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Conducting Research in Translation Technologies


Edited By Pilar Sánchez-Gijón, Olga Torres-Hostench and Bartolomé Mesa-Lao

The literature on translation and technology has generally taken two forms: general overviews, in which the tools are described, and functional descriptions of how such tools and technologies are implemented in specific projects, often with a view to improving the quality of translator training. There has been far less development of the deeper implications of technology in its cultural, ethical, political and social dimensions. In an attempt to address this imbalance, the present volume offers a collection of articles, written by leading experts in the field, that explore some of the current communicational and informational trends that are defining our contemporary world and impinging on the translation profession. The contributions have been divided into three main areas in which translation and technology come together: (1) social spheres, (2) education and training and (3) research. This volume represents a bold attempt at contextualizing translation technologies and their applications within a broader cultural landscape and encourages intellectual reflection on the crucial role played by technology in the translation profession.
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3 Translation technology in institutional settings: A decision-making framework for the implementation of computer-assisted translation systems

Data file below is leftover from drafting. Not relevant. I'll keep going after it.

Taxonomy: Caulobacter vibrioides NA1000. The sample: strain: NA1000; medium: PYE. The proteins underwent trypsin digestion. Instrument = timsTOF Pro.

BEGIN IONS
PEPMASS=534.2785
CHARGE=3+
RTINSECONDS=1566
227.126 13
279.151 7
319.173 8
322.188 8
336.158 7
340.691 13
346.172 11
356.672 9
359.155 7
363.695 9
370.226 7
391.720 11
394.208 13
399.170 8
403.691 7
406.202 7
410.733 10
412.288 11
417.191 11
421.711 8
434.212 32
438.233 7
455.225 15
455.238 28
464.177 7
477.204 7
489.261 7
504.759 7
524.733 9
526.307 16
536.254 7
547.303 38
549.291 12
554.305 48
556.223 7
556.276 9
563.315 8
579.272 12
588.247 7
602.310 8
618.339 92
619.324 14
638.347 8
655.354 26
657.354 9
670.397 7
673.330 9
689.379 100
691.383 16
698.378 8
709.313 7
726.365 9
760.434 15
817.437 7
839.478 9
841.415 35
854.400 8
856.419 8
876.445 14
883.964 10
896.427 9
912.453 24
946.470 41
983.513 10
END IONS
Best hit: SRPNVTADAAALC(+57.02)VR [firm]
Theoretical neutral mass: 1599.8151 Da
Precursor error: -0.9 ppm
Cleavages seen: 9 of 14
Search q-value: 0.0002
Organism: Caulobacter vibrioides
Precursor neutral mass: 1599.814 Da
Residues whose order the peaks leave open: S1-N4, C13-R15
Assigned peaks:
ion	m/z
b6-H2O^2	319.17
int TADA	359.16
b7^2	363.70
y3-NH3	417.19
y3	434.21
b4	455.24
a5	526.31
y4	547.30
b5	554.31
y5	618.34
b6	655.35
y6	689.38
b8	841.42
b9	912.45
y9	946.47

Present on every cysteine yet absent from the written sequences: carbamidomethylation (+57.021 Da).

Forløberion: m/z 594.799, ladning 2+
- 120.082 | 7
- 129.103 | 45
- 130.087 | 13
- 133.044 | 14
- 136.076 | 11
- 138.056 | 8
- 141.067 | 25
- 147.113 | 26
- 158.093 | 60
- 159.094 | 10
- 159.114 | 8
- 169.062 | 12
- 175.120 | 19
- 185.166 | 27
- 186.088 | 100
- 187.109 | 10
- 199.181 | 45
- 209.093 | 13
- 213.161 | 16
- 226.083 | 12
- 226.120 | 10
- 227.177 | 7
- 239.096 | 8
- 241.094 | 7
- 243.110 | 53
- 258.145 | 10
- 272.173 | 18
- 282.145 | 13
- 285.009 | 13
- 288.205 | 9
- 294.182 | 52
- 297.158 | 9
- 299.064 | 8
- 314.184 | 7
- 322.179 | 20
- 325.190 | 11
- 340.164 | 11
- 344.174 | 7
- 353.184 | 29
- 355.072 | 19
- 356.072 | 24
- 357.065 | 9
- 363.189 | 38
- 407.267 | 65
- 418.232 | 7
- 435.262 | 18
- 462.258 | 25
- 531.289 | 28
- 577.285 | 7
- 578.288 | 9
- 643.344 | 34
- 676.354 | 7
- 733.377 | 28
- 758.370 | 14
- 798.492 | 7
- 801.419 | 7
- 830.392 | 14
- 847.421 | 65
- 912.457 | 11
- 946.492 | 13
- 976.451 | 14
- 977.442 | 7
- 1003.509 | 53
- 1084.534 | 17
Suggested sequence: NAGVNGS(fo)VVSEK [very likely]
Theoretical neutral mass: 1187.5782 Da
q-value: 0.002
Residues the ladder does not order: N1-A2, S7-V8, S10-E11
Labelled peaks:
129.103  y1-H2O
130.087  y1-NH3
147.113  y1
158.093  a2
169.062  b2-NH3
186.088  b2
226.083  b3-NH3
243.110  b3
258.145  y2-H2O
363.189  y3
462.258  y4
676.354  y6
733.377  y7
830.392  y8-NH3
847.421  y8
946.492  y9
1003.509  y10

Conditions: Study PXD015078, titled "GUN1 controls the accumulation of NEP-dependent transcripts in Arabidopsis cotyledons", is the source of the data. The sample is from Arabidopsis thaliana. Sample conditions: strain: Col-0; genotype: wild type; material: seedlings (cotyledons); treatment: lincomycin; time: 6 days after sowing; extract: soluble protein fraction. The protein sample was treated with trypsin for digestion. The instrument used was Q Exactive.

ABSTRACT: While it seems that the use of computer-assisted translation tools is now consolidated and integrated into professional environments, and that the characteristics and needs of each working context have been identified to make the most of these tools, there is still a gap in the academic literature – from the perspective of Translation Studies – with regard to experimental studies into the interaction between translators and computer-assisted translation tools. In order to limit the scope of the study presented in this chapter and given the variety of profiles and contexts of professional translators, the focus in this chapter will be on translation in institutional settings, since the complexity and variety of processes involved in drafting and translating documentation in such settings seems to be better established. Using both the specific characteristics of translating in institutional contexts and the identification of the real need for the implementation of computer-assisted translation systems as our starting point, we will first propose a classification of tasks, types of users and types of texts, making use of the documentary records of different institutions. Subsequently, a pilot study will be presented, based on the main features of the institutional context of translation, which influence the way in which the capabilities of computer-assisted translation systems are utilised. The starting point for this study is the assumption that the basic functions and uses of computer-assisted translation systems make training and dedicated terminology management necessary. The conclusion is...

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